Time off for sickness: ask the expert

I work as a school dinner lady, but have had time off for health problems both for myself and my eight-year-old son who had emergency surgery. I was told that this was not acceptable and I should get someone else to look after him while he recovers. I walked out, saying I would resign. Do I have a case for constructive dismissal?
There are a few aspects worth me touching on here. Absence due to sickness of the employee may be tolerated to different levels depending on the employer. Most have a policy stating the ‘triggers’ for what are deemed unacceptable absence levels ie after 3 days of separate absences or 5 days over say a year may invoke the disciplinary procedure in some cases, whereas other organisations may be more tolerant and have a trigger of, say, 10 days in one year before the employer addresses the absence issue with an employee. In cases where a doctors’ certificate is provided (and especially when employees have previously been reliable & have performed their duties to a high standard) companies may use their discretion to be very accommodating (even though it’s rare that organisations pay normal salary during longer term absence). So it will depend on the policy, your employment history to a degree and, of course, whether the absence procedure was followed during your absences (eg requesting time off in advance where possible etc).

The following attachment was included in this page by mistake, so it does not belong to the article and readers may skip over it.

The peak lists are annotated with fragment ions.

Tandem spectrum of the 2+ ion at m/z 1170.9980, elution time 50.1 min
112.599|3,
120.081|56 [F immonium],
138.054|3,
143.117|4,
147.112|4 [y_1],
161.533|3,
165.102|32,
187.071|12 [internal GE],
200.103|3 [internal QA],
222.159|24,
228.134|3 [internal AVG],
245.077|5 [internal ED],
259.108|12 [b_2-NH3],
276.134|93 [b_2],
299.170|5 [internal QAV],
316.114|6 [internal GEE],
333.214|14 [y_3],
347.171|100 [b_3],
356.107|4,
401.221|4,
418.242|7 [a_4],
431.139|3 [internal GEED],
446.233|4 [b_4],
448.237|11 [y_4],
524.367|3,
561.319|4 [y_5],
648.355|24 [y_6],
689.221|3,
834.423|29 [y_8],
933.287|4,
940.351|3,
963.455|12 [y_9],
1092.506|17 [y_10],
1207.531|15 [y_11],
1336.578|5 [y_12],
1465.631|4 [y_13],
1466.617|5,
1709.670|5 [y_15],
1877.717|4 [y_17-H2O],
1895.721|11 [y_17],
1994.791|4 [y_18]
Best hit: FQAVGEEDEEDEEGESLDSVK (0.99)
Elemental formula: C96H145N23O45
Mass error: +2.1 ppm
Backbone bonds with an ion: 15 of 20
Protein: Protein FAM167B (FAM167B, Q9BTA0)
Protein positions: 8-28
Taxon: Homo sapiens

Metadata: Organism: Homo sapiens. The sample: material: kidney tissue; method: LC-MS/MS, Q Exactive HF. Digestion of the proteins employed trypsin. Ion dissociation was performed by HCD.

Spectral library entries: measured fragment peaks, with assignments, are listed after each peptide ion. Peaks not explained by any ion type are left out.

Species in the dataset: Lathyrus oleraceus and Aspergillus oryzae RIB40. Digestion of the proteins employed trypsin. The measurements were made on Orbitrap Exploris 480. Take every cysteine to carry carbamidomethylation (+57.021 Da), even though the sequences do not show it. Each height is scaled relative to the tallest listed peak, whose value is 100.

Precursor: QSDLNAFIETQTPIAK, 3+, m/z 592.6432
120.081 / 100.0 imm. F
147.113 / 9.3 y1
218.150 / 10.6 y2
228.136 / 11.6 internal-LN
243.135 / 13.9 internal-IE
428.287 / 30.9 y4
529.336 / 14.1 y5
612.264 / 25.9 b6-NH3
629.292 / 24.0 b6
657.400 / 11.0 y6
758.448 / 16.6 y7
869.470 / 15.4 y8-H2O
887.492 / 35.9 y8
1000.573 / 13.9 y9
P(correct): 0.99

Regarding your son’s surgery and your associated absence, there is a statutory regulation that allows you to take a ‘reasonable’ amount of unpaid leave in order to care for your child in case of emergency. ‘Reasonable’ is not defined in employment law so it’s difficult to advise fully not knowing the extent of your absences due to your son’s surgery. This unpaid leave is deemed to be available for short-term emergencies and also to enable the carer to arrange alternative childcare/care for the dependent. Normally an employer will have a meeting in advance of the situation becoming ‘unacceptable’ to try to agree a way forward and to give the employee ‘advance’ warning so they have an opportunity to resolve the problem/make alternative arrangements if possible. Parental Leave may also be a possibility (subject to certain qualifying conditions), if more than a couple of days is required to care for a child – this is unpaid too, and you can find out more via ACAS or the www.berr.gov.uk website.
In terms of whether you have a case for constructive dismissal, this again depends on certain qualifying conditions and also the circumstances of your case, the schools’ policy on absence etc etc. Having walked out, my first recommendation would be along the lines of arranging a meeting with your employer to explore the absence policy, and to then to consider whether you have a case for placing a grievance to try to resolve the issue amicably first of all. Whilst constructive dismissal claims may be successful depending on the circumstances of each case, there is normally a requirement to try to address the problem internally first of all – the Grievance policy / procedure would be the first port of call. Again ACAS can offer free advice – I would recommend you obtain a copy of any relevant school policies first, as well as your employment contract / conditions so that an Advisor can give you more specific advice based on your particular situation / circumstances.
Best of luck with coming to an agreement / resolution.



Comments [2]


Post a comment

Your email address will not be published. Required fields are marked *